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February 16th, 2008

March Unveils 50X and 60X Target Scopes

The March 40X target scope has already made a big splash in benchrest competition. Many of the top shooters have replaced their Leupold Competition scopes with the March. This editor has shot with a March 40X and I can affirm it is brighter than the Leupold Comp 40X, and the March is sharp and bright all the way out to the edges. There are none of the side-focus parallax lash problems sometimes encountered with the Leupold. In competition so far, the March scopes have shown superior tracking and repeatability.

Based on the successful 40X format, March has introduced two new fixed-power target scopes, a 50X and a 60X. (In addition, there is a new 10-60X zoom–but that will be the subject of a later report.) Lou Murdica has been using the 50X in recent matches and he reports “it is outstanding. Even at 50X it is plenty bright. Visually you won’t notice the difference between the 40 and the 50 except you get more power, of course.”

The new 50X and 60X are the same size and weight as the March 40X. All three versions are 14.29 inches long, and weigh 599 grams (21.04 ounces). That’s about 12 ounces lighter than a Nightforce 12×42 BR. Front objectives are 52mm and the main tube is 30mm. All three fixed-power March scopes feature 72 MOA of total elevation and 50mm of windage. Clicks are 1/8th-MOA for 40X, 50X, and 60X.

The primary optical difference (other than magnification), is the size of the exit pupil. (A scope’s exit pupil is the actual diameter of the tiny cone of light that your eye perceives. A large exit pupil is more “user friendly”. With a very small exit pupil, it becomes more difficult to pick up the white circle of light–the position of your head becomes ultra-critical.) In optics there is no “free lunch”. Holding the front objective diameter constant, if you increase magnification, the exit size will get smaller. The March 40X has a 1.3mm exit pupil, the 50x measures 1.04mm, and the 60X has a 0.87mm exit pupil. We think the very small exit pupil on the 60X may undercut the practical utility of the higher magnification.

March Scope

In the USA, March Scopes are sold exclusively by Kelbly’s. Call Hobie Bond at Kelby’s for current pricing and availability. We expect the 50X and 60X to run about $2200.00.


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February 16th, 2008

Benchmark Expands Centerfire Barrel Line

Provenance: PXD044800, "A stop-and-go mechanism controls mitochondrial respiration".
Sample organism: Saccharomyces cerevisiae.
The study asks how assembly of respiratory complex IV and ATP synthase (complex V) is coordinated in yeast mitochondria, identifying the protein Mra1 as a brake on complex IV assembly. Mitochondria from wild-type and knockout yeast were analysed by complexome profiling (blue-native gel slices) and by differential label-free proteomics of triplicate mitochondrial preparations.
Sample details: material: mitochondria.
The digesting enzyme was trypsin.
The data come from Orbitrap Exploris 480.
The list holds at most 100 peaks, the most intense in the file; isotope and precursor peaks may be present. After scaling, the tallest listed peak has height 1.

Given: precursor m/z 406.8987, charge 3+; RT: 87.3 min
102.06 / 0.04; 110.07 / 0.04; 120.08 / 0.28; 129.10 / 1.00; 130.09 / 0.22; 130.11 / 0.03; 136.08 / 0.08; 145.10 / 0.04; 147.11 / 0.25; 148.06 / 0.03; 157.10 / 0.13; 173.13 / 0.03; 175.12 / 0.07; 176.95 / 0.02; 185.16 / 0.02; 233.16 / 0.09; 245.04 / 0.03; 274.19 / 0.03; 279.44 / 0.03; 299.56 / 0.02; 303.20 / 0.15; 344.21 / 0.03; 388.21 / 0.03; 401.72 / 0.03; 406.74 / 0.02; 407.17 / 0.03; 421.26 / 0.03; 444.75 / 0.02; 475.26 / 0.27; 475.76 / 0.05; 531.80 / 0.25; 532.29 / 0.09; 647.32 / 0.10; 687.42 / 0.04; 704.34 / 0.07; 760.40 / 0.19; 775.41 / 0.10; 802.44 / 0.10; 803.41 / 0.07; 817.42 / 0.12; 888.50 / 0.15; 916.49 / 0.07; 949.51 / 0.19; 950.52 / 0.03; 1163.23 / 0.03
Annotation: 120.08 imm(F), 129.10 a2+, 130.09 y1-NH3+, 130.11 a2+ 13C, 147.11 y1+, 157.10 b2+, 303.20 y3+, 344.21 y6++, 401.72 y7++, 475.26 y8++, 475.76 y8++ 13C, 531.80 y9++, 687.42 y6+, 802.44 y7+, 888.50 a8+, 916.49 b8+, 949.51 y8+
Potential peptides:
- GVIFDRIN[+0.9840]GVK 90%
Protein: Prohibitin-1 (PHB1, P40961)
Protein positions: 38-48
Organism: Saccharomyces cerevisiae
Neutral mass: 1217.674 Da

Benchmark Barrels of Arlington, Washington has earned a stellar reputation for its rimfire barrels. Many of the most accurate rimfire BR rigs in the country sport Benchmark barrels. Benchmark pioneered the 2-groove barrel, and its reverse-taper blanks, in 2-groove, 3-groove, and 6-groove, are in high demand. Benchmark is known for the quality of its lapping work and its ability to craft a precise progressive taper (or “choke”) along the full length of the barrel. Typically, Benchmark’s rimfire barrels are hand-lapped with .0006-.0007″ of internal bore taper. This is an even, slight reduction of bore diameter–not just a choke at the end.

Benchmark Barrels

Centerfire Barrel Production
Benchmark offers a full range of centerfire calibers now, from .22 all the way up to .50 caliber. The three-groove, standard land, 8-twist 6mm barrel has been shooting exceptionally well, and Benchmark recently acquired new buttons so it can deliver 1:7″ and 1:9″ twists too. The 6.5mm barrels and 30 caliber barrels have been shooting very well also according to match reports. Benchmark can deliver both canted-land and conventional land versions of its centerfire barrels. Which shoots best? According to barrel-maker Ron Sinnema, “the 6mm 3-grooves with standard lands are working great. Bruce Baer tried one recently and said is was exceptionally accurate.” And for customers who prefer cut-rifled barrels, Benchmark now offers cut rifling in most bore sizes, from .22LR all the way up to rifled shotgun bores.

Benchmark Barrels

Great Value: $250.00 for a Premium Centerfire Barrel
Benchmark barrels are attractively priced. A centerfire blank with 27.5″ finished length costs just $250.00. Sinnema noted: “That’s our highest quality — we only sell one grade”. A variety of contours are available and (at added cost) Benchmark can provide fluting or an octagon barrel profile.

Rimfire barrels cost $325.00. They are more expensive because of the extra hand labor required. Ron explains: “The taper lapping is very time-consuming on the rimfire — but that’s one secret to their accuracy.”

Benchmark has a website “under construction”. For more info, contact Benchmark by phone, fax, or email:

Benchmark Barrels
Ron Sinnema, Barry Graber
1105 Pioneer Hwy East
Arlington, WA 98223
phone: (360) 652-2594
email: benchmarkbarrels [at]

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